Oval Partnership Briefing Note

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Types of shops/businesses

According to the Town and Country Planning (Use Classes) Order 1987 shops are those with A1 planning consent namely, premises which are used for all or any of the following purposes.

(a) for the retail sale of goods other than hot food,
(b) as a post office,
(c) for the sale of tickets or as a travel agency,
(d) for the sale of sandwiches or other cold food for consumption off the premises,
(e) for hairdressing,
(f) for the direction of funerals,
(g) for the display of goods for sale,
(h) for the hiring out of domestic or personal goods or articles,
(i) for the reception of goods to be washed, cleaned or repaired,
where the sale, display or service is to visiting members of the public.
  

In planning terms, hot food take-away businesses are not considered as shops.  However, in practical usage they are.  For example, who would disagree with using ‘Fish and Chip Shop’ .  In contrast, referring to a ‘restaurant shop’ or ‘dentist shop’ doesn’t make sense.

Traditionally, shops tended to be fairly specialised but, as many have diversified, they are sometimes difficult to classify.  In particular, newsagents, convenience stores, grocers and small supermarkets can sometimes be difficult to tell apart.  The following table defines some of the main shop/business types that can be found in the typical urban neighbourhood.  

2001 CENSUS

Definition

Trade association

Retail shops/businesses (Planning Use Class A1)

Newsagent

A retail shop whose core business is the sale of newspapers and magazines.  A neighbourhood newsagent will typically sell tobacco, confectionary, soft drinks, light snacks, ice creams, stationery items, greeting cards.  Some will sell lottery tickets, oyster card top up machines etc. Dedicated newsagents are relatively rare and are most likely to be found in high traffic areas such as stations.

National Federation of Retail Newsagents
 http://www.nfrnonlin e.com/


Green grocers

A retail shop whose core business is the sale of fresh fruit and vegetables.   A neighbourhood green grocer will typically stock a small range of other food products including processed food


Convenience stores

A retail shop (primarily self-service) whose core business is to offer a wide range of day to day products.  The product range will typically be that of a newsagent but with a narrower range of papers and magazines.  It will also offer a broad range of processed foods and household products

Association of Convenience Stores
http://www.acs.org. uk/

Grocers

A retail shop (primarily self-service)  whose core business is the sale of food products.  The product range will be that of a green grocer but with a much wider range of processed food and household products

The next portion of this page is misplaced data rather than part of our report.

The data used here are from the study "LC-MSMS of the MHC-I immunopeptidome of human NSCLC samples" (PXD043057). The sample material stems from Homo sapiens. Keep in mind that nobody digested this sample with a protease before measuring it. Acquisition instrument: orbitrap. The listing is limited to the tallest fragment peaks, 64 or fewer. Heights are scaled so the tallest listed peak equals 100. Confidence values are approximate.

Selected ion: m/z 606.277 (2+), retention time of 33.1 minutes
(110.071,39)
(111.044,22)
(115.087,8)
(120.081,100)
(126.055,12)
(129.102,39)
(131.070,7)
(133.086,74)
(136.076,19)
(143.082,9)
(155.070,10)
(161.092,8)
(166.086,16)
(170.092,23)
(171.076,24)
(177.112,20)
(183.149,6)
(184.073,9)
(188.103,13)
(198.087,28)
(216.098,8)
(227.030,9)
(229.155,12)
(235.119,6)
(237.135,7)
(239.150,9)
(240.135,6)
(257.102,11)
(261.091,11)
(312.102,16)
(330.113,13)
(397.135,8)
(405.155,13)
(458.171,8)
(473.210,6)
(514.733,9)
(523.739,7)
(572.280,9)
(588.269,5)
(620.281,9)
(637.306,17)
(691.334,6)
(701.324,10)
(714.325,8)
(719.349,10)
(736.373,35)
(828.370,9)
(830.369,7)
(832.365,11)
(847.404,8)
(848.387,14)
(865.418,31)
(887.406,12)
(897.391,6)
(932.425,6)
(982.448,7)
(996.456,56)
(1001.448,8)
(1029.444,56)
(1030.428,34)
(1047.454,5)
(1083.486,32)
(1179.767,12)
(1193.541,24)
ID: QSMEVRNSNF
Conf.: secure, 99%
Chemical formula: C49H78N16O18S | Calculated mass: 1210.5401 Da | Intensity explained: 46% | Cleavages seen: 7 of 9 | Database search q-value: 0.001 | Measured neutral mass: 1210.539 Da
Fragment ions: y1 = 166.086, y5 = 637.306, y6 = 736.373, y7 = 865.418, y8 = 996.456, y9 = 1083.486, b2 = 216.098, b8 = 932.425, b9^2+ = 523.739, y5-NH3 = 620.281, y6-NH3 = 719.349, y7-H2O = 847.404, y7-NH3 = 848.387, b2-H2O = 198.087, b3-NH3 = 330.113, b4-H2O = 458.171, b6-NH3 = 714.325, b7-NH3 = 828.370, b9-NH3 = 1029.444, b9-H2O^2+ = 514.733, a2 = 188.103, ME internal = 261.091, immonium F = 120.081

National Grocers Association http://www.nationalgr ocers.org/

Supermarket

A supermarket is a large retail shop (primarily self-service) whose core business is the sale of food products.  It stocks the same wide range of food and household products as a grocer but has a more extensive range of different brands.  Larger supermarkets will have product departments. 


Delicatessen

Delicatessens are retail businesses which specialise in the sale of fine foods and delicacies typically with a regional speciality such as Italian or Portuguese. Many offer a café service.


Shops/businesses providing services (A3/A5)

Cafe and cafés


The core business of a cafe is selling hot food for consumption on the premises often with a counter service.   A traditional British cafe (greasy spoon) is a small restaurant where dress is informal.  Tea, instant coffee, breakfasts and light meals would be the norm.  Such cafes are in decline in favour of continental-style cafés where fresh coffee, pastries, sandwiches are the norm.  Most cafes are open during the working day.


Restaurant

The core business of a restaurant is selling hot food for consumption on the premises.  Table service and full meals would be the norm and dress more formal than for a cafe. Most restaurants will be open at lunch times and evenings.  


Take-away shops

A take-away shop is one whose core business is selling hot food for the consumption off the premises. It may or may not provide a table service.  Take-away shops normally specialise for example: burgers, Chinese, chicken, fish and chips, kebabs etc.